I think you can tell what makes this so disgusting: it’s Peggy’s freaking niece, plus the fact that Peggy wasn’t even cold in the ground yet before Steve decided to put the moves on a woman who, in an alternate universe where he and Peggy stayed together, could have very well been his own granddaughter. It’s a move many reviewers had issues with, including Vanity Fair’s Joanna Robinson, who writes  “Doesn’t Captain American: Civil War go out of its way to ‘define’ Bucky and Steve’s relationship when Cap smooches Sharon Carter (Emily VanCamp) while Bucky looks on approvingly? Where’s the room for interpretation in that moment? And, leaving aside the vague creepiness of Steve making a move on Peggy’s (very willing) niece, the moment itself wasn’t necessary to the flow of the movie at all.”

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Even Hayley Atwell, who portrayed Peggy in the MCU said that Peggy would be “turning over in her grave.”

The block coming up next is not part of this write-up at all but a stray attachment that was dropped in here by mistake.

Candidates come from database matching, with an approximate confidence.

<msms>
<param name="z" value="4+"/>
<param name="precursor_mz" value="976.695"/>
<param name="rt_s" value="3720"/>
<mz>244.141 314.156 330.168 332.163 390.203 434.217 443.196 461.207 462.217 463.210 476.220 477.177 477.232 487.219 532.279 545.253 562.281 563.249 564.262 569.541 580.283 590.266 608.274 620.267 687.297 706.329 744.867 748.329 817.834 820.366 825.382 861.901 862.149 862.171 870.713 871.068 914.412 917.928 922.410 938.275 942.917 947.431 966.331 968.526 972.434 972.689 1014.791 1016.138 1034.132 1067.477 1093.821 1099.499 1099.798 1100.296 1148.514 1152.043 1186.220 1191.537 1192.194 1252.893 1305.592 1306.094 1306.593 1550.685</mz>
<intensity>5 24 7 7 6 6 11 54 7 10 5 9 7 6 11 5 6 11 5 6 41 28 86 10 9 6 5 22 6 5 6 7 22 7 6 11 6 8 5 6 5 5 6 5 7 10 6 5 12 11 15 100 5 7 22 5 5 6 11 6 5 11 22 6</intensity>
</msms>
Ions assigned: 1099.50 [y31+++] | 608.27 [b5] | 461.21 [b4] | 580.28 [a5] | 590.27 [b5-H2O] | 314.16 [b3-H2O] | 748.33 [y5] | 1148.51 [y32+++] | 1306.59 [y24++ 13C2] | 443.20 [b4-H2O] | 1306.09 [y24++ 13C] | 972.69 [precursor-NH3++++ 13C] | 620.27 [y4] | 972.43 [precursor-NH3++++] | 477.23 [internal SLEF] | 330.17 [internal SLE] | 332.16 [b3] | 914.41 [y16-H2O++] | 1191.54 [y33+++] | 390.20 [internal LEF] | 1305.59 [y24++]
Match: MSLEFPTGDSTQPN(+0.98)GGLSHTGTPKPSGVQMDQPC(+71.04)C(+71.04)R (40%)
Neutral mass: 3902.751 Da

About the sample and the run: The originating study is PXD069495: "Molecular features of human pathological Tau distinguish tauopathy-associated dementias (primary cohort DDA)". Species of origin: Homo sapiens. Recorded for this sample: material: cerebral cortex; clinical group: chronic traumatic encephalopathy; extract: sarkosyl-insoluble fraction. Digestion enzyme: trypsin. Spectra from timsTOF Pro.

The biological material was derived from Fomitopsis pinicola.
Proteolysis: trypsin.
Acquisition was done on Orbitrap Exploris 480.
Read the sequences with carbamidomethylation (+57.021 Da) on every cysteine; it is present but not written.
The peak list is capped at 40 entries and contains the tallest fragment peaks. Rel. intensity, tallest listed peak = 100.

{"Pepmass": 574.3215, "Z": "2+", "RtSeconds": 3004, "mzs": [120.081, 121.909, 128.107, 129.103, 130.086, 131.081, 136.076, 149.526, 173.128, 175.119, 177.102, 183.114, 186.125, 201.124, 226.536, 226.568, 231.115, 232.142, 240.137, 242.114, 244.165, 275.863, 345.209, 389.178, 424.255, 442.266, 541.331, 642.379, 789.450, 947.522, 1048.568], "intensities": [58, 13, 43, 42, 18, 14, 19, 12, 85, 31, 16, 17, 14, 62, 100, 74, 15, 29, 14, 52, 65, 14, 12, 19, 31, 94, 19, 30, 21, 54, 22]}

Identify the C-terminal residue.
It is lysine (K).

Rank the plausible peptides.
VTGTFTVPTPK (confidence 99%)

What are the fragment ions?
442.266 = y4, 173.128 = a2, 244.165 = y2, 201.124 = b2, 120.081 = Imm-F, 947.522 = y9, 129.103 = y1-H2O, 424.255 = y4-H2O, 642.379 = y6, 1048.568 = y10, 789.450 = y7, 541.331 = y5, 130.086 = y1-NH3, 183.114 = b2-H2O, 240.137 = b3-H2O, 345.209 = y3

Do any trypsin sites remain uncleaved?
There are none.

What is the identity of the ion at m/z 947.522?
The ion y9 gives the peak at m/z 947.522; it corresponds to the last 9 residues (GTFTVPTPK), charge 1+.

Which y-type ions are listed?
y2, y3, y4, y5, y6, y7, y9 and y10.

What also makes this relationship insidious is that it occurs in a film in which Steve is dealing with two other close relationships, both of which are with men. He’s caught between his allegiance to Bucky, his old childhood friend who had been turned into the Winter Soldier by HYDRA, and his new friendship with Sam, aka The Falcon, who has been by his side since their first meeting in Captain America: The Winter Soldier. Both of these relationships, as you’ll read about later, have been speculation fodder for Steve’s sexuality.  How interesting that, in this of all the MCU films, Captain America is written to uncharacteristically go after a woman — his former flame’s relative, no less — in such a lecherous fashion. Even without the fragile masculinity overtones, the move is just gross. But when put in the context of gender and sexual studies in the media, it becomes apparent that Marvel wanted to put an end to the Cap-is-queer speculations. However, they only made fans that much louder.